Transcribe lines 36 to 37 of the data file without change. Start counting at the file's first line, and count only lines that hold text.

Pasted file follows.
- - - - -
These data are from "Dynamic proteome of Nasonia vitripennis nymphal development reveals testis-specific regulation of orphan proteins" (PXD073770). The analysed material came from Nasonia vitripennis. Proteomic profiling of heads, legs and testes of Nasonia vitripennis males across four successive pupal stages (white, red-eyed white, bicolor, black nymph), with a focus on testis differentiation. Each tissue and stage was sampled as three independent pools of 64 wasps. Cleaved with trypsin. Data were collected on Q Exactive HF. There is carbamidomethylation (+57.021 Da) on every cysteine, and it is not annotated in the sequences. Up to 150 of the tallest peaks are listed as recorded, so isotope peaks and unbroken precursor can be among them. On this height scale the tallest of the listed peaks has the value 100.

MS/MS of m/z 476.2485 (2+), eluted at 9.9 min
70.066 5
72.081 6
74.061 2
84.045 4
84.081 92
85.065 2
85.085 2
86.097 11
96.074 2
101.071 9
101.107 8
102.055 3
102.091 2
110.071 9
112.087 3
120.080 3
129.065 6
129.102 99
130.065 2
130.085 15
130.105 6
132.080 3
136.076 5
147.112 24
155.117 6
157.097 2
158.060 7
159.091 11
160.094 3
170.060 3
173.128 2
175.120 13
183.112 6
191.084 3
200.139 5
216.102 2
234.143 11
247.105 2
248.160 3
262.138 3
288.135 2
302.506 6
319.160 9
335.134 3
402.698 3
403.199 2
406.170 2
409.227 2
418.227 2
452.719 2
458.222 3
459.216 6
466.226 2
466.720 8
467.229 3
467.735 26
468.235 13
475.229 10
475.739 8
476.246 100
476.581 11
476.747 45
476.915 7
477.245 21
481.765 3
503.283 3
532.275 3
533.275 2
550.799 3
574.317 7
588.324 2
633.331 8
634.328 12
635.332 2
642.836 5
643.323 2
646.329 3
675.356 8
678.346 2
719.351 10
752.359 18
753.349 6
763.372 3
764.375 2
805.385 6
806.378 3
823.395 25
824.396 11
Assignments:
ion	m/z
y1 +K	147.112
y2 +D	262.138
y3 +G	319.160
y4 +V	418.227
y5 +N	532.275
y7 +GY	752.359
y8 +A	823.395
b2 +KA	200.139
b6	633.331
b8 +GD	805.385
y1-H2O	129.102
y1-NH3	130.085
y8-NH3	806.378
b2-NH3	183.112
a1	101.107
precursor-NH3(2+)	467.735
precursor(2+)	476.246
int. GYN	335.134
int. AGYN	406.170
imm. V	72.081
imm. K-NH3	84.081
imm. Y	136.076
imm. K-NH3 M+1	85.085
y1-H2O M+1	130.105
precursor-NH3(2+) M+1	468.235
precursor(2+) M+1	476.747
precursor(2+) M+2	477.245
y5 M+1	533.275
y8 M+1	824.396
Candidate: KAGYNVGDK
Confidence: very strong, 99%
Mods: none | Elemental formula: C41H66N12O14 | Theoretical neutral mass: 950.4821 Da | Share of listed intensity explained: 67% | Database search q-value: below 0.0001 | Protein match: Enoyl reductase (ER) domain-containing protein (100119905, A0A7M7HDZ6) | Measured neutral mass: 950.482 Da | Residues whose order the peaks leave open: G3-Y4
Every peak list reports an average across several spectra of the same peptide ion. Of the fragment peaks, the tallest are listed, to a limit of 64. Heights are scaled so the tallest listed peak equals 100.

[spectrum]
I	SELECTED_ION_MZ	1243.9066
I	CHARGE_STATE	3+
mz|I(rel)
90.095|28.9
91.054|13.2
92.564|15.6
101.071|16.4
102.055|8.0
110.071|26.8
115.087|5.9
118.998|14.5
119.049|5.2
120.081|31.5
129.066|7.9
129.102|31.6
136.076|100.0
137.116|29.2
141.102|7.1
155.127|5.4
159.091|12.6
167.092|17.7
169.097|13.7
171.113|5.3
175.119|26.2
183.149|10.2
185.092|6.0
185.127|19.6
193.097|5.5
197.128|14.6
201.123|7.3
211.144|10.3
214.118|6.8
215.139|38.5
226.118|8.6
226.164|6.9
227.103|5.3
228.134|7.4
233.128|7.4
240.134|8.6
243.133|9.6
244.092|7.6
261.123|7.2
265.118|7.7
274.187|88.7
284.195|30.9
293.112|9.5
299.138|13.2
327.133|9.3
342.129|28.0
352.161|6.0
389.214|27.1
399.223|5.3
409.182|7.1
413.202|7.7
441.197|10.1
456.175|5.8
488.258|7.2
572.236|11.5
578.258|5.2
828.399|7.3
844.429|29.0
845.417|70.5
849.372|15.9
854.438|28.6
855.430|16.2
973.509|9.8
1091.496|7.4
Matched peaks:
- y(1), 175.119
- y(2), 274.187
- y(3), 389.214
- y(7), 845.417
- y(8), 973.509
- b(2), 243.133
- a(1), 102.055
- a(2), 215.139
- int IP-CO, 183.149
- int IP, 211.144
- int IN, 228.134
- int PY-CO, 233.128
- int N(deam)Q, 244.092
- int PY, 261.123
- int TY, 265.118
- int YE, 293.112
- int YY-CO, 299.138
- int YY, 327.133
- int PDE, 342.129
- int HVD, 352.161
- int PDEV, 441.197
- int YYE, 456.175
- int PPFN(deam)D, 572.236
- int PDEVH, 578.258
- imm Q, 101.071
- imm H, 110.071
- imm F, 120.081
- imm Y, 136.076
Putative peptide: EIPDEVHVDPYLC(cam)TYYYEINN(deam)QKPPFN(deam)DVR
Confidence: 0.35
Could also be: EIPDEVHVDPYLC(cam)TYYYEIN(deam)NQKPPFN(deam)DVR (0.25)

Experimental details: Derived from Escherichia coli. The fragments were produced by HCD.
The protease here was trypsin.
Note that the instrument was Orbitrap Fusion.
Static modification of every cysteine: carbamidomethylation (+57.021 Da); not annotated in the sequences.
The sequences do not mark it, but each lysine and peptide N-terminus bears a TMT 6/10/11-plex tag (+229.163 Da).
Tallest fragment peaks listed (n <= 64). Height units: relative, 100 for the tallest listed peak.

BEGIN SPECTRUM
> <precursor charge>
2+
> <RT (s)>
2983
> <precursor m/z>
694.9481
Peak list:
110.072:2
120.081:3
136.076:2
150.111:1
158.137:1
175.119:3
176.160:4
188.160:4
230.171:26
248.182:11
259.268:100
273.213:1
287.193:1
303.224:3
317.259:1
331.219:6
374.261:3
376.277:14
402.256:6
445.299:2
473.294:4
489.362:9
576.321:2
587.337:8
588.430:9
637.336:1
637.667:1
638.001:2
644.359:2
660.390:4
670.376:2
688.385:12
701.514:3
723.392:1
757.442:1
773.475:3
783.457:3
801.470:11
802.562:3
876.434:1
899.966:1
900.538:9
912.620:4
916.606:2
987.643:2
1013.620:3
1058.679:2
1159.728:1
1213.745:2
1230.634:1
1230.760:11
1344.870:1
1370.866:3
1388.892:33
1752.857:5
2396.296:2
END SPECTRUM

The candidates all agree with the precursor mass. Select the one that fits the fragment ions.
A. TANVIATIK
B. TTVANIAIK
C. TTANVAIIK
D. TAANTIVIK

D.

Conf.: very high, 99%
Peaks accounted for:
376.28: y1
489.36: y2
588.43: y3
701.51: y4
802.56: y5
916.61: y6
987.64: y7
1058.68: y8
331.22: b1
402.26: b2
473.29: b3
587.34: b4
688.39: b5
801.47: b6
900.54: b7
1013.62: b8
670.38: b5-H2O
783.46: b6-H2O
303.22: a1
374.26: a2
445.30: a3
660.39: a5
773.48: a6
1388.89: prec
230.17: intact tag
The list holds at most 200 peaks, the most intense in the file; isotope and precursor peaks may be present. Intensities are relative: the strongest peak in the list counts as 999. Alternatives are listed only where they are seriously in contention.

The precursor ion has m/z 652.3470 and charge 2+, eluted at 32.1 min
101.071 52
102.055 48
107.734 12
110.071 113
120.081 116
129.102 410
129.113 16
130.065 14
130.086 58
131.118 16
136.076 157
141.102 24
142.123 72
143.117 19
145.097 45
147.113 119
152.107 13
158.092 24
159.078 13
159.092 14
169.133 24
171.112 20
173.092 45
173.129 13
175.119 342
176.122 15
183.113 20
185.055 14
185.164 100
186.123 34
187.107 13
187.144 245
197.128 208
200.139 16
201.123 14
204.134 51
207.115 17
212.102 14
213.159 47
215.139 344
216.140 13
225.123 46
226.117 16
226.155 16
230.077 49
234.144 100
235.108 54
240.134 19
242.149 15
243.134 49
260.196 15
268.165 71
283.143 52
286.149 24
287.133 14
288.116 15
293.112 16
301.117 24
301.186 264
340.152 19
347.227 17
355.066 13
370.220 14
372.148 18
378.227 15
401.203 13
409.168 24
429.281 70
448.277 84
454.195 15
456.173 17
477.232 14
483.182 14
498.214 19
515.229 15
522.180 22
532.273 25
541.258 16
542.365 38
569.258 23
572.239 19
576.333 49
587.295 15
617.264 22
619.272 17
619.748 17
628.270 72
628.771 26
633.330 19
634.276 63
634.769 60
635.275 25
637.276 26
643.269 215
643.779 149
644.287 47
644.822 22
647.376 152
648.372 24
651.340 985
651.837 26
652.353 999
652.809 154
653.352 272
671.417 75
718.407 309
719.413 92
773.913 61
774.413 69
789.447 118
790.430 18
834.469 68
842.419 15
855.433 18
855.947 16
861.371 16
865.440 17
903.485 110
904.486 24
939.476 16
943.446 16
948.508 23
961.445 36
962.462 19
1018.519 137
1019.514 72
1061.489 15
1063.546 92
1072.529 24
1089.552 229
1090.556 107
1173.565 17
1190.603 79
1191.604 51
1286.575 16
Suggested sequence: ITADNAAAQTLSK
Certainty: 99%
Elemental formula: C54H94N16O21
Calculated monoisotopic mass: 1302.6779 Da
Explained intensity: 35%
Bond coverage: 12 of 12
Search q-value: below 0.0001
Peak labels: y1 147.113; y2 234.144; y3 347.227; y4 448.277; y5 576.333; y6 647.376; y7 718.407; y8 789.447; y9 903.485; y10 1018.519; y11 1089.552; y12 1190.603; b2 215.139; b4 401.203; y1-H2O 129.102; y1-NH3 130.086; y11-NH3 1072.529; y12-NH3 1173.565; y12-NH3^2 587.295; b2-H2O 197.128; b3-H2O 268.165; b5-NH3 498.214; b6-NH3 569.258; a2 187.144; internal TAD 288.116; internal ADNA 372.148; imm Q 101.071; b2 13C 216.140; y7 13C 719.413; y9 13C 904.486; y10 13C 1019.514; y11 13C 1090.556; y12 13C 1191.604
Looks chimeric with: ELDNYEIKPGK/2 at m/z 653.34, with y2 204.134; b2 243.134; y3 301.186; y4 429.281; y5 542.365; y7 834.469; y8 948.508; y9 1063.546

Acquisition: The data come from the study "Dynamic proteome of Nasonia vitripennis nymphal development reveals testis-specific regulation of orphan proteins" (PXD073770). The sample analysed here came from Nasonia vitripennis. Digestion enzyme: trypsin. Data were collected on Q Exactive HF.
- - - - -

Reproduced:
191.084 3
200.139 5